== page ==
What would you like to Recycle?

Aerosol Containers (HHW)

spray cans
Aerosol Containers (HHW)
Many cleaners, paints, pesticides, personal care products and adhesives are classified as Household Hazardous Waste (HHW) and are packaged in metal aerosol spray containers. These metal containers are recyclable and banned from the garbage.

Partially full spray cans are generally considered hazardous waste because they contain ignitable or chlorinated solvents or other toxins such as pesticides and phthalates. 

Whether empty or partially full, residential quantities of these containers can be dropped off at no charge at the Hartland depot and other Product Care facilities. Check the listings below for additional drop off locations. 

Some clean, empty aerosol containers are accepted in the blue box. See Aerosol Containers (non-HHW).

Reduce | Reuse | Recycle | Facilities

How do I go green?

Could the entire process using the aerosol be eliminated? If your can is for cleaning, consider cleaning green. Using environmentally friendly products will reduce your impact on the environment.
Use only as much as is needed. Use up products before buying others. To apply paints, use a brush instead of an aerosol. Look for the product in a manual pump container.

The Hartland Depot has a paint exchange and the Habitat for Humanity ReStore also accepts used paint for resale. Could friends or family use your leftover product?

Not all facilities listed below will accept all kinds of aerosol containers. Contact facilities directly regarding restrictions and charges.


  • Ellice Recycle

    524 David Street

  • GFL Environmental (formerly Alpine, and Terrapure Environmental)

    1045 Dunford Avenue

  • Hartland Depot

    1 Hartland Avenue

  • JOMA Environmental Ltd.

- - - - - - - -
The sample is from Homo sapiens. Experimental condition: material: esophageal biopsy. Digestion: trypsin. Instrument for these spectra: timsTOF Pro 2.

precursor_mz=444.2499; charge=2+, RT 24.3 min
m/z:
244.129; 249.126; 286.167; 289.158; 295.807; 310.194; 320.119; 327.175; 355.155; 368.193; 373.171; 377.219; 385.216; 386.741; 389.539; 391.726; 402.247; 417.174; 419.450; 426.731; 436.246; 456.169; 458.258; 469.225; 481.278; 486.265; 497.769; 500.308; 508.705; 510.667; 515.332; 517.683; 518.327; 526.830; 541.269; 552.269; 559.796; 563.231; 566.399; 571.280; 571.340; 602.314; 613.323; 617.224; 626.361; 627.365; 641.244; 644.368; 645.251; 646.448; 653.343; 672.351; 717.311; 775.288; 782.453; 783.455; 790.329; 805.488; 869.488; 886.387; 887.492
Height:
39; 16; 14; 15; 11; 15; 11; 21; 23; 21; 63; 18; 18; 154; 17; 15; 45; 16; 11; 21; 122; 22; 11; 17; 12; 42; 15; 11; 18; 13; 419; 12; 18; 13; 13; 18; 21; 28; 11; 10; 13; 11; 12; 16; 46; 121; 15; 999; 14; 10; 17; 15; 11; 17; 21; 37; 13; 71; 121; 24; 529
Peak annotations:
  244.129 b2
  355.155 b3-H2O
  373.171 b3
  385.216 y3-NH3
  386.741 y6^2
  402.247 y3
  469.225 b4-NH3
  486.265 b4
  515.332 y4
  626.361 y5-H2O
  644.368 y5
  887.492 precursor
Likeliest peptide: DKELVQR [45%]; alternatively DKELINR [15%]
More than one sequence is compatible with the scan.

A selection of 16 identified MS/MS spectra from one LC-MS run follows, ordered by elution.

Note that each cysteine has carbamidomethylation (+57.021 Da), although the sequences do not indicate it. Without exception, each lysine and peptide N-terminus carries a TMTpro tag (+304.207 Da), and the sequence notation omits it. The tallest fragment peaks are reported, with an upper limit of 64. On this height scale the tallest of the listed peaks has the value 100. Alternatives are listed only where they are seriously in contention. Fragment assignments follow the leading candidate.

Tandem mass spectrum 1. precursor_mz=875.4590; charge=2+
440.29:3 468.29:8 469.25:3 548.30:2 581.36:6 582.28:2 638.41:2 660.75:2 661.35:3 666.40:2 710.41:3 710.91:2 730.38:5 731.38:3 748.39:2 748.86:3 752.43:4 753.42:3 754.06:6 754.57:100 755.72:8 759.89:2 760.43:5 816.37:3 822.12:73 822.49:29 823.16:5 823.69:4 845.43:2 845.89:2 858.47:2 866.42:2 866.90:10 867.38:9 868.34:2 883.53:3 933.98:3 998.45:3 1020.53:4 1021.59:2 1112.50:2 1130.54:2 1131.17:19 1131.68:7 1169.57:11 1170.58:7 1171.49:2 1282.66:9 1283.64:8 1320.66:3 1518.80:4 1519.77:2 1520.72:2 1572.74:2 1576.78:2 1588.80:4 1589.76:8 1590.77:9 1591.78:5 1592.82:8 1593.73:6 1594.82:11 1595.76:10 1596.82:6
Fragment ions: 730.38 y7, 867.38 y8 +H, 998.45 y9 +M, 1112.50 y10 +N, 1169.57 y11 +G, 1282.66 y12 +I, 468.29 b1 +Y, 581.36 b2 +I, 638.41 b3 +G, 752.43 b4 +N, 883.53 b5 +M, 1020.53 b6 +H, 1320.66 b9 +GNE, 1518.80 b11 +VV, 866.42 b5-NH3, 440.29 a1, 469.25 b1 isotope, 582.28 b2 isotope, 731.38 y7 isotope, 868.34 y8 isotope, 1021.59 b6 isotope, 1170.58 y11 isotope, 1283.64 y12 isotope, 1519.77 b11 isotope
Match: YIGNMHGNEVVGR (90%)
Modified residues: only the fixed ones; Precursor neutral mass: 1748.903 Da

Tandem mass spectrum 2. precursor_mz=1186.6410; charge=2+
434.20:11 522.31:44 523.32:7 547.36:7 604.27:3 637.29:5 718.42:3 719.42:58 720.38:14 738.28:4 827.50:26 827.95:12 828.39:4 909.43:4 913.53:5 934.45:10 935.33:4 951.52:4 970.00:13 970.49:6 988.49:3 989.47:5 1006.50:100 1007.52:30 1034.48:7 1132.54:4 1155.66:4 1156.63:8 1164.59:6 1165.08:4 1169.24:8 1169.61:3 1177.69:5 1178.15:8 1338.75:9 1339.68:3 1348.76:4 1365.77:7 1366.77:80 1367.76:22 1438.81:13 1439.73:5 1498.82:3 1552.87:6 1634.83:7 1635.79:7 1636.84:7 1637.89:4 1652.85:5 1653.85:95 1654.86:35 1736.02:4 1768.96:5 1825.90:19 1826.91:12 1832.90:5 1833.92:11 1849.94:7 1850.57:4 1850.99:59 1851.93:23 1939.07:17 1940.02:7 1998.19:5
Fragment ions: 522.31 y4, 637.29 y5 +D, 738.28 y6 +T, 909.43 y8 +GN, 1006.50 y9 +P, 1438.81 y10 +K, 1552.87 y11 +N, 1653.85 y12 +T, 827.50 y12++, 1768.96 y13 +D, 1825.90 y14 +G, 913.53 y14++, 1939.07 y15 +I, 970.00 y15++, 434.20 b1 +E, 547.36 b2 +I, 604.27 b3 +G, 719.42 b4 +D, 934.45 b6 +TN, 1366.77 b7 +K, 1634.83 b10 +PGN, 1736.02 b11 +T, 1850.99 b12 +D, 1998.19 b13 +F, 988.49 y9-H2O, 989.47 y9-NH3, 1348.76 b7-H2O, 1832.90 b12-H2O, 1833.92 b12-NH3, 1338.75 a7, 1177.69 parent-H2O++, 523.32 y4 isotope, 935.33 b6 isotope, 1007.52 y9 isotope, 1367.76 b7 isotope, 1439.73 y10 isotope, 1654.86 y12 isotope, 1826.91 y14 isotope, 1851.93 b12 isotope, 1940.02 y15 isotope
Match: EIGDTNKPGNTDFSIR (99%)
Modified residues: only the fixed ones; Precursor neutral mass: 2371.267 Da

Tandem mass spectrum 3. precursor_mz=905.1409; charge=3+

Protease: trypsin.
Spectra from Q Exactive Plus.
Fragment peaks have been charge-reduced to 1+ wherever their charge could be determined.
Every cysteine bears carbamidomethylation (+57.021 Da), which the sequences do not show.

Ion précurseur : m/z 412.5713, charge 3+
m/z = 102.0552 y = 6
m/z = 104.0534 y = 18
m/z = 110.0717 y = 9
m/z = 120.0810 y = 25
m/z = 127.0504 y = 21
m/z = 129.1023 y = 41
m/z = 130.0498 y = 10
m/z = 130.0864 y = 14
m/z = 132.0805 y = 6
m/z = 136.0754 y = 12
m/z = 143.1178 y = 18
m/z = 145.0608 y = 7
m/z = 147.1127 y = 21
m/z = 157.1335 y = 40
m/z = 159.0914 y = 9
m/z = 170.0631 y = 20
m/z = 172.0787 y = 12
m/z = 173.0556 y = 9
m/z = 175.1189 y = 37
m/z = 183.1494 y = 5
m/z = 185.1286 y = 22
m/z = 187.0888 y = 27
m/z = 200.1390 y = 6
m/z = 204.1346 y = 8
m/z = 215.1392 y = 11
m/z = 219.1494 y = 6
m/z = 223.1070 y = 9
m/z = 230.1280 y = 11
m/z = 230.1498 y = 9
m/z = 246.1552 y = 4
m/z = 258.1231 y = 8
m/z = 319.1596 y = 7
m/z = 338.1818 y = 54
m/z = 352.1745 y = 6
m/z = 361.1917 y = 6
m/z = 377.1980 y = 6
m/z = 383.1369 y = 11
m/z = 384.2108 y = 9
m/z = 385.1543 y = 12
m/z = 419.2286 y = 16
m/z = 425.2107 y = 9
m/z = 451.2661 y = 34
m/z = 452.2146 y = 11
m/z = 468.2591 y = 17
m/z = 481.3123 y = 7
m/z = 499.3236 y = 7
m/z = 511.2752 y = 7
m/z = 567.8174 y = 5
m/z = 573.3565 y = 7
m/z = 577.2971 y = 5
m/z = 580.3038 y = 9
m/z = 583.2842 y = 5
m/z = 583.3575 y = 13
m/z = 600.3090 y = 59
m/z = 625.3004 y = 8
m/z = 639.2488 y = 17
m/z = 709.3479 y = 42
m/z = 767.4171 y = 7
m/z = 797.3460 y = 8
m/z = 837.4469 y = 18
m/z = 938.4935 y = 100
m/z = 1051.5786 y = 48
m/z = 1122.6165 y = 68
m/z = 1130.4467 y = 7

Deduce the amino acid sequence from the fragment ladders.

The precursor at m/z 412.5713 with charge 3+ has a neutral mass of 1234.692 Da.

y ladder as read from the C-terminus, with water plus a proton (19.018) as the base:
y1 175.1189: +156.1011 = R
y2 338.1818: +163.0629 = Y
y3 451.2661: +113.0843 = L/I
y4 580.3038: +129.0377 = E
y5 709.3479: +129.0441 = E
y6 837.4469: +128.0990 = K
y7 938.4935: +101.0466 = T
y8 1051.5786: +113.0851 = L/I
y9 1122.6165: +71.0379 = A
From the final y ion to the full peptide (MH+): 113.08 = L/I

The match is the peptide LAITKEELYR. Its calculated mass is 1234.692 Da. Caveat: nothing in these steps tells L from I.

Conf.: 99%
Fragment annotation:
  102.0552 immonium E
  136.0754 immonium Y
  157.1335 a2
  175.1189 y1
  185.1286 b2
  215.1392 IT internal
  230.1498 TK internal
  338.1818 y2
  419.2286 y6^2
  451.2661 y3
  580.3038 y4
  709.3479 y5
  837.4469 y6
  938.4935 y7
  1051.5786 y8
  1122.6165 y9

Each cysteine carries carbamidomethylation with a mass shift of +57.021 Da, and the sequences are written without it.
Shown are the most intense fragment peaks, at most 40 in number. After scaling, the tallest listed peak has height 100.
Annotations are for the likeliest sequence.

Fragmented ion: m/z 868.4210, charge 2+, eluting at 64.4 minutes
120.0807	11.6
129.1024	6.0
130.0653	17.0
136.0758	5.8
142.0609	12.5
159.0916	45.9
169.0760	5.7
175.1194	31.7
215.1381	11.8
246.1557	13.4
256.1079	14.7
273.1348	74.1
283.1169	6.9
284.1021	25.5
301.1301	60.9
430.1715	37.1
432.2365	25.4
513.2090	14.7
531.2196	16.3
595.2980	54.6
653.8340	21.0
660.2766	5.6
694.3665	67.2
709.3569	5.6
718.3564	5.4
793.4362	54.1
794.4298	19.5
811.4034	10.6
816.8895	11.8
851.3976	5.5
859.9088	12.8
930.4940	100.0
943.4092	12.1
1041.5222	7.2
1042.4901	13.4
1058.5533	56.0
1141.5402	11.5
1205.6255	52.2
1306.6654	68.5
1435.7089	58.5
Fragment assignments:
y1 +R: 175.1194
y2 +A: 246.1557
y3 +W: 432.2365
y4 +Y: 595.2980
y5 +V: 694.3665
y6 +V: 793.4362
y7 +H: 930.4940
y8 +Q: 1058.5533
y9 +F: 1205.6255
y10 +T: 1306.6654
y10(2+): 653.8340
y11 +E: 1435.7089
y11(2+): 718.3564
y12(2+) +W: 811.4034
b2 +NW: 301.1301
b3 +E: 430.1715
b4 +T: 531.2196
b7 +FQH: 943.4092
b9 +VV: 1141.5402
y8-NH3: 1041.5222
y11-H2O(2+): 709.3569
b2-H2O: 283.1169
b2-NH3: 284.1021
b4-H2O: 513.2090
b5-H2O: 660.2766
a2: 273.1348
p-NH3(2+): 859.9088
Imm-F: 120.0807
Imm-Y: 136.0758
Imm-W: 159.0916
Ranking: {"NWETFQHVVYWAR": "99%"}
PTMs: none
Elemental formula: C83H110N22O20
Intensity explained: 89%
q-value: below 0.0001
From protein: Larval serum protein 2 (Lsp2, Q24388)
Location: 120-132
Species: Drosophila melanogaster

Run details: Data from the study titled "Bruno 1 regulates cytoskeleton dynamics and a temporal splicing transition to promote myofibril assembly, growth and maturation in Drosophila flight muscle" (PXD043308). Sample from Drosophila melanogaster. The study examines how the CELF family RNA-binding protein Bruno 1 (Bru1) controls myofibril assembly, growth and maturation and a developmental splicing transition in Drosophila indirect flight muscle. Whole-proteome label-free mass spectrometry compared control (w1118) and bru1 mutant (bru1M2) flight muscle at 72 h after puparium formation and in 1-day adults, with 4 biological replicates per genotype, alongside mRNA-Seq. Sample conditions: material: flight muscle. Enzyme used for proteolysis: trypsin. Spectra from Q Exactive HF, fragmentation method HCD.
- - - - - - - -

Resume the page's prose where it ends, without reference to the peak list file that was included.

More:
Pick-up service available across the capital region


  • Oak Bay Public Works Yard (Oak Bay residents only)

    1771 Elgin Road
    Oak Bay

  • Salt Spring Island Recycling Depot

    349 Rainbow Road
    Salt Spring Island

  • Saturna Island Recycling Depot

    101 Harris Road
    Saturna Island

  • The Environmental Story

    Before 1987 the propellant used to force the aerosol out of the can was chlorofluorocarbon or CFC, which damaged the ozone layer. Thanks to the Montreal Protocol, aerosol containers now use a hydrocarbon gas, nitrogen or air depending on the material to be sprayed. There are still potential environmental and safety issues but the ozone related problems have been addressed.
    CFCs are still used in some applications (e.g. asthma inhalers) but the number of these exceptions is limited.
    There are many other environmental concerns with aerosol containers. For example house paint, a petroleum based product, can contain up to 1500 different petrochemicals, which are toxic when in liquid and drying form. These volatile organic compounds (VOCs) contribute to greenhouse gas emissions, smog and require large amounts of energy to make. Low VOC paints are now widely available.

    Did You Know?

    The typical spray can contains at least 25% recycled metal. 
    If the 3.5 billion+ aerosol products sold annually were recycled, enough steel would be produced for 160,000 automobiles.